January 9 - Australian Olympic cycling duo Patrick Jonker (pictured) and Stuart O'Grady have backed the British Olympic Association (BOA) lifetime ban for drug cheats, such as 2010 world time trial silver medallist David Millar, and believe that the same ruling should apply in their country.
The BOA are now the only National Olympic Committee to have the ruling in place but it could soon be forced remove it after it was declared "non-compliant" with the World Anti-Doping Agency (WADA) Code.
The issue will be settled in the Court of Arbitration for Sport (CAS) on March 12 and if it is overturned then Millar, who was suspended for two years after admitting his use of erythropoietin after police found the drug in his home in France in 2004, would be eligible to compete at the Olympics.
But Jonker, a 1992 and 1996 Olympian who was placed 12th overall in the 1996 Tour de France, and O'Grady, the 2007 Paris-Roubaix champion who hopes to compete in his sixth Olympics at London 2012, gave their support to the BOA bylaw saying that doping offenders like Millar.
"I like David Millar," Jonker told the Sydney Morning Herald.
"I would like to see him race the London Olympics, but to set an example for everyone: if you do get caught using performance-enhancing drugs, you should never ride the Olympics again.
"I think the Australian Olympic Committee (AOC) should follow the British position if it's blatant, like absolutely black and white and premeditated where it cannot be accidentally ingested.
"There should be a grey area where the athlete can appeal, which there is, but in black and white cases like those of Floyd Landis, David Millar and Tyler Hamilton; for all the black and white cases, there should be a life ban for the Tour de France and Olympics."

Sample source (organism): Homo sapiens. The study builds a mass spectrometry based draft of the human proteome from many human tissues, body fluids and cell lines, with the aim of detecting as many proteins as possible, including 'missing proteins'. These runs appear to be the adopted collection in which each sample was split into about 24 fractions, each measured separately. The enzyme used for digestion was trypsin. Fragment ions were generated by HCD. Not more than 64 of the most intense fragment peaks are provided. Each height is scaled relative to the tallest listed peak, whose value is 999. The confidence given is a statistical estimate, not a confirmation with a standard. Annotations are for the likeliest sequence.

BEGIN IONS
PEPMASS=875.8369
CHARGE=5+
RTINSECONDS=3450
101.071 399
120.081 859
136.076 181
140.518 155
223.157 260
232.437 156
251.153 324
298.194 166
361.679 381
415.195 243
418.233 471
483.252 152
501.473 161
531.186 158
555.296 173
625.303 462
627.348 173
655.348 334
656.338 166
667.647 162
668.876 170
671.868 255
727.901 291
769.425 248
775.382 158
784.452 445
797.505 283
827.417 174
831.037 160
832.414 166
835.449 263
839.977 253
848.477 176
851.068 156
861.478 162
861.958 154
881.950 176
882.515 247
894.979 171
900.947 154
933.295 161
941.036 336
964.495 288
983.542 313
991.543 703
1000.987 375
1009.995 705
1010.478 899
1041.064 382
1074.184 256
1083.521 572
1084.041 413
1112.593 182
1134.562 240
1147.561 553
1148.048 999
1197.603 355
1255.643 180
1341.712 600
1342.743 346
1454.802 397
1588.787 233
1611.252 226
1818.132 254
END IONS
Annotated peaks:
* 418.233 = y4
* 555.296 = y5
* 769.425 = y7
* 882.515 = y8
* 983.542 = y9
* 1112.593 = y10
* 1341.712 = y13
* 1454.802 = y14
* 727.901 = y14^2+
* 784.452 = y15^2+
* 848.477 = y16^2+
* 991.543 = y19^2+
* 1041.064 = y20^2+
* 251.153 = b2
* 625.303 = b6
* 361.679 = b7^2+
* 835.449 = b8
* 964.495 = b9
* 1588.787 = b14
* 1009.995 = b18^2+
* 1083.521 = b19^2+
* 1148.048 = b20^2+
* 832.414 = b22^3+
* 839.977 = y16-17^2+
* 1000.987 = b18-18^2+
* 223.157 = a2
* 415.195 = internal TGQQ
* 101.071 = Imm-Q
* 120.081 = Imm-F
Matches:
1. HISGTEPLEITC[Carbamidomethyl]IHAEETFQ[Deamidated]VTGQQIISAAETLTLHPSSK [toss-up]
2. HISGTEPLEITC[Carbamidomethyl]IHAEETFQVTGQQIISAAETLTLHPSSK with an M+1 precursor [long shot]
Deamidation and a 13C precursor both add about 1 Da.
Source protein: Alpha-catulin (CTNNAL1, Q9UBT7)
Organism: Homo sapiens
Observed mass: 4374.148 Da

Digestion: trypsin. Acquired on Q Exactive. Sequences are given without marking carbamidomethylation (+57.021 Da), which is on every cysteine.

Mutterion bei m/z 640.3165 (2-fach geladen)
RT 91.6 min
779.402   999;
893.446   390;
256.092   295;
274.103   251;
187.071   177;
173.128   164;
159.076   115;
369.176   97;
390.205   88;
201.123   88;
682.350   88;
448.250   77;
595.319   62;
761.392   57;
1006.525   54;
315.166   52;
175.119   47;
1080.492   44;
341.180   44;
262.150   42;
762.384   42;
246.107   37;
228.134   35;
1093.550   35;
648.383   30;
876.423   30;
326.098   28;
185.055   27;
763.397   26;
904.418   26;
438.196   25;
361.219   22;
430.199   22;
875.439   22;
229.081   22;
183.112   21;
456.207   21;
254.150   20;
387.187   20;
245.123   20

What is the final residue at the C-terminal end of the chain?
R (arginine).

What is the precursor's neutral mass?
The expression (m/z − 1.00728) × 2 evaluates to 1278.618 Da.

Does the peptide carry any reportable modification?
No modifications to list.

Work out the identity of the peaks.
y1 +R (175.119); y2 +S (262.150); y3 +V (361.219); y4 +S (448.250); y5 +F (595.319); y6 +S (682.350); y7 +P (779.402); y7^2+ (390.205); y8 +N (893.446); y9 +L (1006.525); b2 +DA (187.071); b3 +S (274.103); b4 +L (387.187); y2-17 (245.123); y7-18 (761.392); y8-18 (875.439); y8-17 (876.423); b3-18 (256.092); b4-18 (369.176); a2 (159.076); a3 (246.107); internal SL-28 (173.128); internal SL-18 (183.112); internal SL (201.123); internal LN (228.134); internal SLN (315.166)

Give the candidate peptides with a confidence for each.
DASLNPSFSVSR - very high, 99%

O'Grady (pictured left with Millar) agreed with Jonker despite admitting that the issue was certainly a complex one.
"It's a tough one," he said in an interview with the Sydney Morning Herald.
"I'm good friends with Dave, but I also believe that if you have done something like that, it's not unreasonable that you get a life ban."
Millar is now an outspoken advocate for clean sport and sits on WADA's Athletes' Panel.
The 35-year-old is also the only British rider to have worn all three of the Tour de France's main jerseys (yellow, green and polka dot) and the only Briton to have led all three of cycling's grand tours in France, Italy and Spain.
WADA have argued the BOA bylaw goes beyond their own regulations and amounts to an extra sanction for a doping offence.
But Colin Moynihan (pictured), chairman of the BOA, today continued to defend the bylaw and promised he would do all he could to keep in place for London 2012 when the CAS hear the case.
"The current WADA policy of a serious doping offence just leading to a two-year ban is sending out absolutely the wrong message to young people across the world," he said.
"Our message is different.
"Our message is: if you go out there and you take a cocktail of drugs and you knowingly cheat a fellow member of your team out of selection from the British Olympic team, you will never be selected.
"That message will have stopped a lot of athletes who might have been tempted to take drugs to enhance performance in the past from ever going near them.
"That's why we have had very few positive tests because everyone knows the consequences to those who use drugs to cheat.
"If they are taken away, we think that would be wrong and it would be sending out simply the wrong message.
"We want to make sure we select clean athletes for the Games and we want to make sure that aspiring athletes know that we are going to take a very tough line."
By Tom Degun